Alex Anwandter’s highly anticipated new album Amiga is finally here, and it’s tremendous. The Chilean singer-songwriter’s first solo album since 2011 is streaming exclusively via Apple Music for one week. Much has been speculated about the project, particularly due to Anwandter’s increasingly political profile over the last few years; he’s become involved with Chile’s student protests, a vocal advocate for LGBT and women’s rights, and an internationally lauded filmmaker. But now the wait is over, and Anwandter delivers on his promise of dance music with a message, with more than a few surprises up his sleeve.
Few musicians can bring protest to the dance floor like Alex Anwandter, and where we saw flashes of his political intent on Rebeldes, his previous album, the first half of Amiga makes a full commitment to this artistic direction. Anwandter presents us with his most conflicted work to date, writing more than simple social justice songs, but also imbuing his lyrics with soul and empathy. Tracks like “Siempre Es Viernes En Mi Corazón” and “Traición” find Alex pissed off and feeling betrayed by the church, the government, and the patriarchal structures that bind him.
There’s combative and vulnerable duality to Amiga, the best example of which can be found on “Cordillera,” a sweeping portrait of Chile that breaks down the beautiful subtleties of a nation living in the shadow of the Andes, all while airing the singer’s many frustrations and disappointments with his homeland’s sociopolitical realities. This is a song that pleads to Chile’s ubiquitous all-seeing backbone for guidance, understanding, and mercy.
Most songs on Amiga find a female figure at the center of their narrative, like the title track, a platonic memory of a friend wrapped in a Dance Dance Revolution-ready banger. Similar to “Traición,” “Mujer” is a more abstract take on female sexuality that lays out the oppressive dynamics of gender while also strongly alluding to sexual harassment and rape culture. On the feminist nature of the album, Anwandter says, “I was certainly aware of the interpretations and issues flowing through the songs, but to me ‘the personal is political’ is a key phrase, almost a method. Political issues affect the most delicate spheres of our lives — who you get to marry, hold hands in the streets, whether or not you can walk alone at night, if we earn more or less than someone else for the same job, etc., — so it’s not that hard to reveal those issues.”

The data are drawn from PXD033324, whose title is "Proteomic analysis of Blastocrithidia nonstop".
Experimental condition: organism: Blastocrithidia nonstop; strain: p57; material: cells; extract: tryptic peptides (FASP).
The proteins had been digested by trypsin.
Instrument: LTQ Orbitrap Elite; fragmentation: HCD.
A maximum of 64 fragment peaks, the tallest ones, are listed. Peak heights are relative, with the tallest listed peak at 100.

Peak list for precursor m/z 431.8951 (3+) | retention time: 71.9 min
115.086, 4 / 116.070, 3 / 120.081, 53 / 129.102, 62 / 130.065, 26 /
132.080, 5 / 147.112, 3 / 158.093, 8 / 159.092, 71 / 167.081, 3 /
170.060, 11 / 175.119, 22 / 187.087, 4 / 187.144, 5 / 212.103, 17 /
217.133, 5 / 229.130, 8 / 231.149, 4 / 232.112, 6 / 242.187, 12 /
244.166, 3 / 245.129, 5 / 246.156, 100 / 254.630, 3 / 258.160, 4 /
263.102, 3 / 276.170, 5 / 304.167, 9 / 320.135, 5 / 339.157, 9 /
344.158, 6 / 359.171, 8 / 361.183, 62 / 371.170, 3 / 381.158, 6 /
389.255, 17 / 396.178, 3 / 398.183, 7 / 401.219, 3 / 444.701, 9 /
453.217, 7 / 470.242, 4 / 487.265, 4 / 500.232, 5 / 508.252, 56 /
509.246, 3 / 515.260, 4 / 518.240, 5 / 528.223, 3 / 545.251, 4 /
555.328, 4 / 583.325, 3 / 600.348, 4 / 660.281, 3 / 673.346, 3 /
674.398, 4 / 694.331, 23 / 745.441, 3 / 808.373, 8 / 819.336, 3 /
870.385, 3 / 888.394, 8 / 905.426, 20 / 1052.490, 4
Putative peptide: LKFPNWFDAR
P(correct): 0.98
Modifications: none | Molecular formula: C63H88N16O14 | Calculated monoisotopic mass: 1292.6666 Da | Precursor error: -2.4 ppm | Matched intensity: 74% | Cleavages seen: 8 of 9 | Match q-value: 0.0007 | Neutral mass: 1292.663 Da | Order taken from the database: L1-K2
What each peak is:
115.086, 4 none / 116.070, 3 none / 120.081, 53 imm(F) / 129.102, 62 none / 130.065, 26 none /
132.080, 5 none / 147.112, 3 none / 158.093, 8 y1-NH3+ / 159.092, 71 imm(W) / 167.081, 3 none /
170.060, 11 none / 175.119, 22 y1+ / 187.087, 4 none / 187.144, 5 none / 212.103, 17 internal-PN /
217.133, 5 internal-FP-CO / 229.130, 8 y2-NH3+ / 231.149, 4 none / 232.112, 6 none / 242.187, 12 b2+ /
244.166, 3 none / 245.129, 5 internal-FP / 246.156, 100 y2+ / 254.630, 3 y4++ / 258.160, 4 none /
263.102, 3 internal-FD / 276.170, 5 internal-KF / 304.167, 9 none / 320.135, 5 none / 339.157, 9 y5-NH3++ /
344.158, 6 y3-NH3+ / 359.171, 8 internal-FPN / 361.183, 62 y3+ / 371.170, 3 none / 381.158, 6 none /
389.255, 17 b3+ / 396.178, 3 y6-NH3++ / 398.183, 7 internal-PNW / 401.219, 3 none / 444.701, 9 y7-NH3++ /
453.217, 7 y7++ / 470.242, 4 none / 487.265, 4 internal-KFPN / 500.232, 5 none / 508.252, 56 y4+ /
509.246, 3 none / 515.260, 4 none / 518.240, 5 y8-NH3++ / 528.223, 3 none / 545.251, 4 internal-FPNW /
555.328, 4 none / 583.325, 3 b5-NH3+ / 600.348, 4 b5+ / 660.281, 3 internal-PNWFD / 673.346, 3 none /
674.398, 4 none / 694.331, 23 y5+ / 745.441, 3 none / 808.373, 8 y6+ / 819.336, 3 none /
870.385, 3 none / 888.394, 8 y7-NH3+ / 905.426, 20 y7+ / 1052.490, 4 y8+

Themes of gender and sexuality are woven into Amiga’s DNA, and nowhere do they shine more brightly than on “Manifiesto.” The devastating track at the center of the album is an instant trans anthem delivered by Anwandter in one of his most raw and stirring vocal performances to date, underscored by a piano, the song’s sole musical accompaniment.
“There is somehow nothing more shocking to this very day than a man ‘dressing like’ or saying he’s a woman,” he says. “I left the song very sparse on purpose: hearing a man shouting he’s a woman, it is raw, and that sort of self-immolation will have the urgency you can sense in the song as long as women are being discriminated against or kids get beat up for having a limp wrist.” “Manifiesto” will long be remembered as one of Anwandter’s great achievements in songwriting, seamlessly melding his social justice voice with the deep emotional storytelling that has become emblematic of his music.
The second half of Amiga is wildly different from the first, and lightens the mood of the record considerably. This is where the best production moments on the album happen. From the tropical balladeering of “Intentarlo Todo de Nuevo” to the Phil Spector-esque “El Sonido De Los Corazones Que Se Quiebran,” Alex is eager to show off his musicianship and compositional expertise. “Caminando a La Fábrica” is a simple, beautiful duet with Julieta Venegas, and the only other guest feature after Ale Sergi and Juliana Gattas of Miranda! on “Siempre Es Viernes en Mi Corazón.” “Qué Será de Tí Mañana?” is a stunning piece of acoustic, guitar-driven melancholy, and album closer “Te Enamoraste” is a soulful send off to every fan that misses the classic Teleradio Donoso sound.
“One of the things that has defined my generation of fellow musicians in Chile is the complete lack of self-imposed limits regarding genres or styles,” he says, describing his influences as “everything from Burt Bacharach to Juan Gabriel, J-pop to Gustav Mahler and Abba to Violeta Parra; it’s all wonderful and very rich. If you allow yourself to connect deeply with your own story and with the context and issues that surround you, you’re bound to create something special.”
Alex Anwandter has showcased his range and every song lends insight to his complex psyche, and though the wide array of themes and musical influences can leave the impression of a lack of cohesion, the powerful emotions behind every song are as good a unifying thread as any. As a final thought, Anwandter sums up the album as “these things that appear to be binary, black or white, man or woman…they’re not. There’s a whole world in between.”